Are natural gas-fuelled vehicles the way of the future?
Automotive analyst Dennis DesRosiers says governments should stay out of picking winners and losers.
CALGARY — Proponents of natural gas-fuelled vehicles say they can help reduce carbon emissions now but government support is needed to get businesses on board.
The alternative fuel has been around for decades but new technology developments and greater awareness of the need to bring down emissions has led to heightened interest, said Bruce Winchester, executive director of the Canadian Natural Gas Vehicle Alliance.
“We see some opportunities and some real potential, particularly as governments start to look at transportation as a source of greenhouse gas emissions,” he said.
Like most alternative fuels, natural gas still only makes up a small fraction of the fuel powering the total number of vehicles on the road. But Winchester said he sees potential for growth in medium- and heavy-duty fleet vehicles, where energy demands are higher.
Natural gas has about 15 per cent less greenhouse gas emissions than diesel. That can translate into a far bigger impact if trucking fleets are converted to use natural gas.
“You’re going to get bigger emissions savings when you look at an application that requires a lot of kilometres and therefore a lot of fuel burned,” he said.
He pointed to C.A.T. Transportation in Quebec that as of February had switched 20 trucks to compressed natural gas for long-haul transportation down to Texas. The company said that as a result, in the first six weeks of the year it saved 18 tonnes of carbon dioxide.
But Winchester said carbon prices are too low or non-existent to make it enough of a financial incentive to switch, especially with diesel prices at their lowest in years, which is why the industry is hoping for government help.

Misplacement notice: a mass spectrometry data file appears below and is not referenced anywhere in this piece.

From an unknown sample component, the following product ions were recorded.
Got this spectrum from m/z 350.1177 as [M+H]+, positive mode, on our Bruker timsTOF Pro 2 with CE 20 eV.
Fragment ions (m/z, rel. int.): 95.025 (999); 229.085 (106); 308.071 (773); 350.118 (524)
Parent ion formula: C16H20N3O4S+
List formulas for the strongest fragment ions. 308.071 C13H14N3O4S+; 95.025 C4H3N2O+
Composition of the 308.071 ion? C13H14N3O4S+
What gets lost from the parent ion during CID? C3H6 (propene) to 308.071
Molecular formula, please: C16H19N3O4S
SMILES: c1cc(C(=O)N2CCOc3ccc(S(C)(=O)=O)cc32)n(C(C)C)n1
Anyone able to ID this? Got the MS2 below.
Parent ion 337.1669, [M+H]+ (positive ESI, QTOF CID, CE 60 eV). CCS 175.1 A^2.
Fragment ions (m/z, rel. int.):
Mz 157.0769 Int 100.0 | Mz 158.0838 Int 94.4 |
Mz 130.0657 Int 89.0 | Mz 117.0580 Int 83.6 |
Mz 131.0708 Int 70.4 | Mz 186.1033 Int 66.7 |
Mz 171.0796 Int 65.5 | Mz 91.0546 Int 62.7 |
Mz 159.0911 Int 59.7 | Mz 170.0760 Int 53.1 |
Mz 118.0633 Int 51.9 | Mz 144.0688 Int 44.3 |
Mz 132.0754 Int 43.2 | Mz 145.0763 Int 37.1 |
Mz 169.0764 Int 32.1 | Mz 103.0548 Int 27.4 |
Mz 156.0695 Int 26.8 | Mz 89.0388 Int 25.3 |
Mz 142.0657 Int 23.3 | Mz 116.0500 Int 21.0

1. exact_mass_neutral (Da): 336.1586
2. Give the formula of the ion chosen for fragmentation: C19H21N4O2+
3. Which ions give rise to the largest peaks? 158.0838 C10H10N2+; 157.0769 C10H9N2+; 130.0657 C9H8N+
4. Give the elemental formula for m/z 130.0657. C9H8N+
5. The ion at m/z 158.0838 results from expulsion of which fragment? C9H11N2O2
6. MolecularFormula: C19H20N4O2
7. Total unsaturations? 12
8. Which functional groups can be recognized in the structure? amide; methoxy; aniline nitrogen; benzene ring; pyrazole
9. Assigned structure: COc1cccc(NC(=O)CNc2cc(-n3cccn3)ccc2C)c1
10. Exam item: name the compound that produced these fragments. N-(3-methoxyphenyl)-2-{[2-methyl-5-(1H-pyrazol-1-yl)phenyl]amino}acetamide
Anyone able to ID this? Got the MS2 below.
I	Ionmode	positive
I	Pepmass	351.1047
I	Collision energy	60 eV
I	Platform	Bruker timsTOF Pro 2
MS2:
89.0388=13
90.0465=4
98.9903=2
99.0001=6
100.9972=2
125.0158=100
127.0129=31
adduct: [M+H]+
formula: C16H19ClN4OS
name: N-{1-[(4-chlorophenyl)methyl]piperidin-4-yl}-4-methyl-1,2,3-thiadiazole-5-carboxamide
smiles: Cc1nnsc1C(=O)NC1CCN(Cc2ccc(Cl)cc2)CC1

Ritch Murray, manager of Enbridge Inc.’s natural gas transportation division, says the $200 million for lower-emission vehicles and refuelling stations mentioned in a leaked version of Ontario’s draft climate plan would go a long way.
“That’s going to be some welcome investment,” said Murray. “These are businesses and they’re looking at the bottom line. And if there’s not an incentive to fuel switch, they’re going to think twice about it.”
British Columbia and Quebec already have some forms of natural gas vehicle incentives. A spokesman for Alberta’s environment minister said the government could consider alternative fuelling options through the energy efficiency program once it’s established.
The federal government also promised $62.5 million for alternative fuels in its latest budget, but almost all of that is going towards electric vehicle infrastructure.
Murray, who manages the largest commercial natural gas vehicle fleet in Canada at Enbridge, says that for heavier-duty vehicles there aren’t really electric options, but natural gas is ready to go.
“It’s readily deployable, commercialized technology that has an immediate impact on GHGs and we can get it out right now in the heavy duty space, where there aren’t any electric options,” said Murray.
But with so many competing vehicle fuel alternatives, automotive analyst Dennis DesRosiers says governments should stay out of picking winners and losers.
“It’s not the government’s job to decide whether it’s going to be natural gas or diesel in the future,” he said. “Just set a standard and let industry figure it out.”